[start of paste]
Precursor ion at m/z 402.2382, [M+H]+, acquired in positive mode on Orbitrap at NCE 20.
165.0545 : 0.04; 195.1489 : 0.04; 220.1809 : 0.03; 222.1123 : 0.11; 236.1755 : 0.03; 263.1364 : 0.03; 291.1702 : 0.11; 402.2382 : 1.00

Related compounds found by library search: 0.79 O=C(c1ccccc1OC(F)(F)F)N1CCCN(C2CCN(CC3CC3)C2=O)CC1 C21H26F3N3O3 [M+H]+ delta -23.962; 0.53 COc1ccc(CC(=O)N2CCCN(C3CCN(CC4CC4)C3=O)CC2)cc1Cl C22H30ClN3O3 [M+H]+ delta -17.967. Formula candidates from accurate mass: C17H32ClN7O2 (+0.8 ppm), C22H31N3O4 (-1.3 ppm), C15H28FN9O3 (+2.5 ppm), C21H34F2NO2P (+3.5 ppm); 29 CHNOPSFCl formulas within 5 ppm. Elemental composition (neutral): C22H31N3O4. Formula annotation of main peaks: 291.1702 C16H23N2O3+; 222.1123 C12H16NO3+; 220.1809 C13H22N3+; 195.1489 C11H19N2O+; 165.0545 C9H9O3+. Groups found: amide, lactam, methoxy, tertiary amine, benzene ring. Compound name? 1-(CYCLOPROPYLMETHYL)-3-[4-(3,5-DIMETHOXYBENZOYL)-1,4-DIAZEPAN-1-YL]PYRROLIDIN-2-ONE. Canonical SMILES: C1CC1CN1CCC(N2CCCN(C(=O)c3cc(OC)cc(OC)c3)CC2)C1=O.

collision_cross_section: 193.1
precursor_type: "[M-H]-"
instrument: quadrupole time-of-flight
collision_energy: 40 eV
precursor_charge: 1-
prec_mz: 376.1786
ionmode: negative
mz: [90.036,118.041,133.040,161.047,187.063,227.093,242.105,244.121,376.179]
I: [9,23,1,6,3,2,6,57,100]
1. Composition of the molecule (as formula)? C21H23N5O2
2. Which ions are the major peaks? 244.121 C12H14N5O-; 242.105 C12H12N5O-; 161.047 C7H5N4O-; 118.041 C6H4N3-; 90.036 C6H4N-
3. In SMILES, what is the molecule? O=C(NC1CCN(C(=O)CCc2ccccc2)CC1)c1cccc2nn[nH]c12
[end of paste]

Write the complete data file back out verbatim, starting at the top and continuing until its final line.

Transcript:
Precursor ion at m/z 402.2382, [M+H]+, acquired in positive mode on Orbitrap at NCE 20.
165.0545 : 0.04; 195.1489 : 0.04; 220.1809 : 0.03; 222.1123 : 0.11; 236.1755 : 0.03; 263.1364 : 0.03; 291.1702 : 0.11; 402.2382 : 1.00

Related compounds found by library search: 0.79 O=C(c1ccccc1OC(F)(F)F)N1CCCN(C2CCN(CC3CC3)C2=O)CC1 C21H26F3N3O3 [M+H]+ delta -23.962; 0.53 COc1ccc(CC(=O)N2CCCN(C3CCN(CC4CC4)C3=O)CC2)cc1Cl C22H30ClN3O3 [M+H]+ delta -17.967. Formula candidates from accurate mass: C17H32ClN7O2 (+0.8 ppm), C22H31N3O4 (-1.3 ppm), C15H28FN9O3 (+2.5 ppm), C21H34F2NO2P (+3.5 ppm); 29 CHNOPSFCl formulas within 5 ppm. Elemental composition (neutral): C22H31N3O4. Formula annotation of main peaks: 291.1702 C16H23N2O3+; 222.1123 C12H16NO3+; 220.1809 C13H22N3+; 195.1489 C11H19N2O+; 165.0545 C9H9O3+. Groups found: amide, lactam, methoxy, tertiary amine, benzene ring. Compound name? 1-(CYCLOPROPYLMETHYL)-3-[4-(3,5-DIMETHOXYBENZOYL)-1,4-DIAZEPAN-1-YL]PYRROLIDIN-2-ONE. Canonical SMILES: C1CC1CN1CCC(N2CCCN(C(=O)c3cc(OC)cc(OC)c3)CC2)C1=O.

collision_cross_section: 193.1
precursor_type: "[M-H]-"
instrument: quadrupole time-of-flight
collision_energy: 40 eV
precursor_charge: 1-
prec_mz: 376.1786
ionmode: negative
mz: [90.036,118.041,133.040,161.047,187.063,227.093,242.105,244.121,376.179]
I: [9,23,1,6,3,2,6,57,100]
1. Composition of the molecule (as formula)? C21H23N5O2
2. Which ions are the major peaks? 244.121 C12H14N5O-; 242.105 C12H12N5O-; 161.047 C7H5N4O-; 118.041 C6H4N3-; 90.036 C6H4N-
3. In SMILES, what is the molecule? O=C(NC1CCN(C(=O)CCc2ccccc2)CC1)c1cccc2nn[nH]c12